Truth and consequences

· Iraq

Good discussion in the comment thread for a recent post at Max Sawicky’s weblog (MaxSpeak, You Listen!):

That Hussein and the Ba’athist government of Iraq no longer seek a nuclear weapon is good, but if one had given me $200 billion and authorization to get up to 1400 Americans killed and ten thousand wounded to insure that Saddam doesn’t get a nuclear weapon for the foreseeable future, with the agreement that I get to keep the change and revel in the transcendant joy of sending each of the surviving, able-bodied Americans home to his grateful family, I suspect I could have done an awful lot better than George W. Bush has.

And that’s not mentioning the number of Iraqi dead and hurt from military or [Iraqi] criminal activity, malnutrition, and the like.

And that’s what we’re talking about: efficiency in a world of relative value and limited resources. Not absolutes. Having been beguiled by absolutes and been made servant to our fears, we’ve bogged down half of America’s ground forces in a vast undermanned nation-building mission, a task far more daunting than merely keeping Saddam and The Bomb in separate rooms.

Why not admit that critics of the Bush Administration might find its [stated] aims – a safe, free world – admirable, but believe that Bush deliberately avoids counting the costs to us and to the world? And that a real, transparent discussion and popular acceptance of the costs is essential to the success of the enterprise?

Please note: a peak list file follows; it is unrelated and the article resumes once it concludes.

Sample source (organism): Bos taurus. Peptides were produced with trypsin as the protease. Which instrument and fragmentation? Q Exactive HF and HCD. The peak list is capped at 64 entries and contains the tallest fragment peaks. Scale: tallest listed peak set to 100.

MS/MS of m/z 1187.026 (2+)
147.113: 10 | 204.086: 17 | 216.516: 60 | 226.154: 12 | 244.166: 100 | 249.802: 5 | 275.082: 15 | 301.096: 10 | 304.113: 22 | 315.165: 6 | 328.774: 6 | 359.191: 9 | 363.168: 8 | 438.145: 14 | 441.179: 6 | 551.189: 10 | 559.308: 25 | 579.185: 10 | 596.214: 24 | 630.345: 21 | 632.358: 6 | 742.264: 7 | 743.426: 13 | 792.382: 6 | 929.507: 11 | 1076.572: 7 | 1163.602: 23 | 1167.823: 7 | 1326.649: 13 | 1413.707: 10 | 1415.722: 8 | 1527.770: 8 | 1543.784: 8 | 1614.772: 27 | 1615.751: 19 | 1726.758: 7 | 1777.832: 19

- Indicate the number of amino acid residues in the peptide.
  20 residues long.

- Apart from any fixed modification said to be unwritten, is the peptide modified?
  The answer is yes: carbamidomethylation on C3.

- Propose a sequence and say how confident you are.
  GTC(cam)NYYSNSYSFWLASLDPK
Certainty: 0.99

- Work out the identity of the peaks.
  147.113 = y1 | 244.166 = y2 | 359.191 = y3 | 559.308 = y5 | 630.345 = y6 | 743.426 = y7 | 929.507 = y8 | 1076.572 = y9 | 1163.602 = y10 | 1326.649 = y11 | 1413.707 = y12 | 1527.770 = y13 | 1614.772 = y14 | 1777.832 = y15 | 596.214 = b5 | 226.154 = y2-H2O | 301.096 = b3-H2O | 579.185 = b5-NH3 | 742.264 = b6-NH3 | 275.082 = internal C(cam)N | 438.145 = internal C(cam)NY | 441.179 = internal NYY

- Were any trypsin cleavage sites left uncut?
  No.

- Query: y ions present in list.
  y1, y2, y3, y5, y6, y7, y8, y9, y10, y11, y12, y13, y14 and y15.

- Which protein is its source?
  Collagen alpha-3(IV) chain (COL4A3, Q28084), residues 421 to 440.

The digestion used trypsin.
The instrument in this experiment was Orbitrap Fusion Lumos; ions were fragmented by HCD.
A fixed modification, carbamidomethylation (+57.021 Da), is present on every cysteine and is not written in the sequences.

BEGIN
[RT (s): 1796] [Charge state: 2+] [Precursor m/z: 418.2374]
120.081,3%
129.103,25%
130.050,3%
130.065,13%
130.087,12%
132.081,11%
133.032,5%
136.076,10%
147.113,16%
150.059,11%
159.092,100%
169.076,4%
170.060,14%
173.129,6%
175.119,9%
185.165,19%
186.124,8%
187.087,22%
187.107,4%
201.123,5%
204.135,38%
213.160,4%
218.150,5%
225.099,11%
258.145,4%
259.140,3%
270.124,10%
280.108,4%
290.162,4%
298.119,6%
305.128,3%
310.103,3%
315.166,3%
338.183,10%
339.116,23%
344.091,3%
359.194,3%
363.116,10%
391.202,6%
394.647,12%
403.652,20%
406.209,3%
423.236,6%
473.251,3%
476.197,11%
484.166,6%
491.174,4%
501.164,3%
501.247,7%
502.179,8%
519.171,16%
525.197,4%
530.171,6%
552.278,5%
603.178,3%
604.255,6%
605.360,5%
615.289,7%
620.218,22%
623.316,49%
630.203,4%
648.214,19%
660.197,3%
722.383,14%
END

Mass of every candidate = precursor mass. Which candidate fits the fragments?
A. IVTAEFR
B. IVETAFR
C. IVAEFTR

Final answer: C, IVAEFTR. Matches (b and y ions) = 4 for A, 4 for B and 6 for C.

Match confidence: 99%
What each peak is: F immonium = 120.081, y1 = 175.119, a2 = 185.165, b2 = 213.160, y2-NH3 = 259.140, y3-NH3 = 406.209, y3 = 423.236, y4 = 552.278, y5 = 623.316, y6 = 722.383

Indeed, acknowledgement of costs are missing from critiques like [Instapundit Glenn] Reynolds’, and absent from policy statements from the White House in all but the vaguest terms. We are effectively assured, then, that a total committment to world freedom doesn’t really mean a total dedication of this nation’s future, its economy, its youth, to reaching it….

I realize, now, that considering costs was never part of this “Bush Doctrine”, because costs are, intrinsically, questions, and questions are obviously, doubts, which faith, true belief, can’t admit. To mention costs is to imply choice, to impugn destiny, to face the possibility of failure. And, well, to do that is treasonable, even if history’s dustbin is full of leaders and ruling elites who launched grand schemes on misplaced faith.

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